GILBERT, AZ (3 On Your Side) - If this were a typical year, machines at Genuine Machine Products would be running nonstop, pumping out parts for the aerospace and defense industries. While business slowed for the Gilbert-based company when the pandemic hit, the federal government's Paycheck Protection Program kept employees on the payroll for a couple of months, according to the company's president, Nate Ankrom.
"It was a great bump. It really helped us," Ankrom told 3 On Your Side. "Our No. 1 asset is our people."
When PPP funding ran out, the company was forced to make some layoffs and implement furloughs.
"We have a long way to go to recover," Ankrom said.
Now the company is trying to navigate the PPP loan forgiveness process.
"It seemed like every other week we would get a different set of parameters," Ankrom said.
The U.S. Small Business Administration began accepting forgiveness applications at the beginning of October, but some lenders say they still don't have enough information from the federal government to process the applications.
"Most lenders right now are not taking applications for the SBA forgiveness. They can. Banks can do that. But right now we feel like there's some additional guidance that needs to come so we can properly process those applications and then also making sure there's nothing within that application that changes," said Jeff Freisen, the president of the Arizona region for Enterprise Bank and Trust.
Enterprise Bank and Trust helped hundreds of Arizona businesses secure PPP loans.
"This program was a lifeline for many, many small businesses, and it really did what it was supposed to do. It kept people at work," Friesen said. "It's crucial now that they're able to complete the forgiveness and know that they have that."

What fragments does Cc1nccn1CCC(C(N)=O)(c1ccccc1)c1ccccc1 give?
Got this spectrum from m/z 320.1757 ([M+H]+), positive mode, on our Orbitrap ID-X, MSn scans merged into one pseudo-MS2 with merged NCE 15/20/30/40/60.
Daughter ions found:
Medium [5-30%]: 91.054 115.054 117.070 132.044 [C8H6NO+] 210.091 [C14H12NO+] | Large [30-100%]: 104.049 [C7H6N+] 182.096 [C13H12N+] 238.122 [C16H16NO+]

Because of the uncertainty, Friesen said it is critical for businesses to stay in constant communication with their lenders, just like Genuine Machine Products is doing.
"We're anxious, just like everyone else, to understand what do we owe, when do we owe it," Ankrom said. "We're still very much on a holding pattern, and that holding pattern, there's not much I can do about it."
This month, the SBA rolled out a special forgiveness application for businesses that received $50,000 or less in PPP money. The application is just two pages.
"We are committed to making the PPP forgiveness process as simple as possible while also protecting against fraud and misuse of funds," said Treasury Secretary Steven Mnuchin. "We continue to favor additional legislation to further simplify the forgiveness process."
Nationwide, small businesses received 5.2 million PPP loans worth $525 billion.